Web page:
As we move into the 4th decade of discovering and publishing new writing talent, we have grown our Writers of the Future family to over 400 published writers in 31 volumes in 31 years. Of those authors, 12 went on to publish 31 New York Times bestselling novels.
Leading up to the trade release of Volume 31 on the 4th of May, we asked the winning writers to give us their inspiration for the stories they wrote and what they think makes their story special. Over the coming weeks we will share their reflections on this blog.
Sharon Joss is the grand prize winner this year. I asked her what inspired her to write her story “Stars that make Dark Heaven Light”. Her reply:
Sharon doing research at the library during the Writers Workshop
“I started writing about hunting for Easter eggs. And then I started thinking about looking for baby tortoises (we had several adults as pets and they laid eggs every year), which hatched after the first rains of fall. And then I wondered what would happen if one of the baby tortoises turned out to be something else—something alien; and the story grew from there.”
I was fascinated by Sharon’s own viewpoint on what makes her story special:
“It was a lot of fun to write. I loved Ettie’s voice and spirit and how she changes and grows through the story. Thematically, I enjoyed exploring the conflict between evolution, and man’s attempts to control evolution through genetic engineering and what might happen. How will we react to the first few people who are more than human? What comes after homo sapiens?”
I understand why the blue panel of judges chose this story as the grand prize winner. I agreed completely on their choice. It got me thinking.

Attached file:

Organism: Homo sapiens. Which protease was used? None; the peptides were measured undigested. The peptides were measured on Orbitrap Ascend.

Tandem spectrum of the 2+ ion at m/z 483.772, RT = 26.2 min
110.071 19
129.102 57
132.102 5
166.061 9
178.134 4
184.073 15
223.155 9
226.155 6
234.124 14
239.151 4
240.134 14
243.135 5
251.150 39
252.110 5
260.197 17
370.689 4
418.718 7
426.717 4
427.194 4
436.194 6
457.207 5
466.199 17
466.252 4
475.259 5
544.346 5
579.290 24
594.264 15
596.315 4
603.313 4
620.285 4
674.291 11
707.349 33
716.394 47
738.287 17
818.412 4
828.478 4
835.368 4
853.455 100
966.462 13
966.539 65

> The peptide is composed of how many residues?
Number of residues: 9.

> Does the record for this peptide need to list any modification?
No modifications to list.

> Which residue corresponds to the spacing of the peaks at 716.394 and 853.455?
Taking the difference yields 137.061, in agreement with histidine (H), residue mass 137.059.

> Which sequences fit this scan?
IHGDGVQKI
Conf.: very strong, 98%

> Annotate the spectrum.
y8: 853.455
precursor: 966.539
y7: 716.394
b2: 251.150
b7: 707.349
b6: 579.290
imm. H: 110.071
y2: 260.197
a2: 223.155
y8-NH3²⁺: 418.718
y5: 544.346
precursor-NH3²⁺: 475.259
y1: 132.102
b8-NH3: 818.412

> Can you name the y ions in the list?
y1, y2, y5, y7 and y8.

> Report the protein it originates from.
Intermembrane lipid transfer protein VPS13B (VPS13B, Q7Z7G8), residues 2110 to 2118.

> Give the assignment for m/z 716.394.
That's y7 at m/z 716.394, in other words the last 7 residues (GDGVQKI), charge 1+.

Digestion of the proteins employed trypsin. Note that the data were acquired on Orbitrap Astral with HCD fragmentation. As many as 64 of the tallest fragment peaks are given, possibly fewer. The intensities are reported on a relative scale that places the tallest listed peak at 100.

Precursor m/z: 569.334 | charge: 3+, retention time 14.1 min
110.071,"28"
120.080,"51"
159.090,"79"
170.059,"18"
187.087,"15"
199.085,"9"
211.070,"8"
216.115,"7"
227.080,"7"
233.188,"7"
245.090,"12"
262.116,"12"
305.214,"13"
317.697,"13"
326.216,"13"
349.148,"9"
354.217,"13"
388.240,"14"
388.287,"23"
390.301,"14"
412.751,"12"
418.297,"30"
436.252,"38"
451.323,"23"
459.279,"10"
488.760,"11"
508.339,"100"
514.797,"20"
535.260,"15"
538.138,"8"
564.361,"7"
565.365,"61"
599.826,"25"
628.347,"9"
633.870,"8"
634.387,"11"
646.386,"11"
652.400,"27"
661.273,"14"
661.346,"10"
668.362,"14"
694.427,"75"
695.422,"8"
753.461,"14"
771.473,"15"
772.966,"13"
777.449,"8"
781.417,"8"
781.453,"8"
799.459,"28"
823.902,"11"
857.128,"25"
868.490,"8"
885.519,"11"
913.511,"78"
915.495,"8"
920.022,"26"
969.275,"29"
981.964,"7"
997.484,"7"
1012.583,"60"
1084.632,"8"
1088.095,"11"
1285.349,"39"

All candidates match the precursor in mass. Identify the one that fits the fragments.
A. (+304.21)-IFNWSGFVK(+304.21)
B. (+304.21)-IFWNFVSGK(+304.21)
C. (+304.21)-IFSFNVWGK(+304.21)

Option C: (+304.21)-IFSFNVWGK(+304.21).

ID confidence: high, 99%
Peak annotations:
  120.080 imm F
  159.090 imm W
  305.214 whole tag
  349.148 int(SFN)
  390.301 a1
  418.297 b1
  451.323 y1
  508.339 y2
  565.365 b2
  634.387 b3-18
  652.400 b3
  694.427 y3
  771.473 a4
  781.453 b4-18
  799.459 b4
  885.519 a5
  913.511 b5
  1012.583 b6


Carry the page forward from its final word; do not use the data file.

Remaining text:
In addition to the Writers Contest, we have 12 artists from the Illustrators of the Future Contest and each of the quarterly winners is given a story to illustrate. Choong Yoon, an artist from South Korea, provided the artwork for “The Stars That Make Dark Heaven Light.”
Artist Choong Yoon at the Illustrator Workshop
I asked Choong what he was trying to capture in the illustration for the story, and he said, “I wanted to challenge myself to capture as many details as possible that are described and suggested in the script. I had a rather simple composition with a single figure in the center so the appearance and the emotion of this character had to be accurate and loyal to the story. The main character, Ettie, had some unusual features that I had to show correctly without being too obvious such as her gills and hands with three fingers. Also with the background, I choose the color palette based on the story and included a second sun in the scene (first sun is implied as a main light source out of the frame) to show that the story takes place in an alien environment.” I have to say Choong’s illustration is a perfect complement to the story!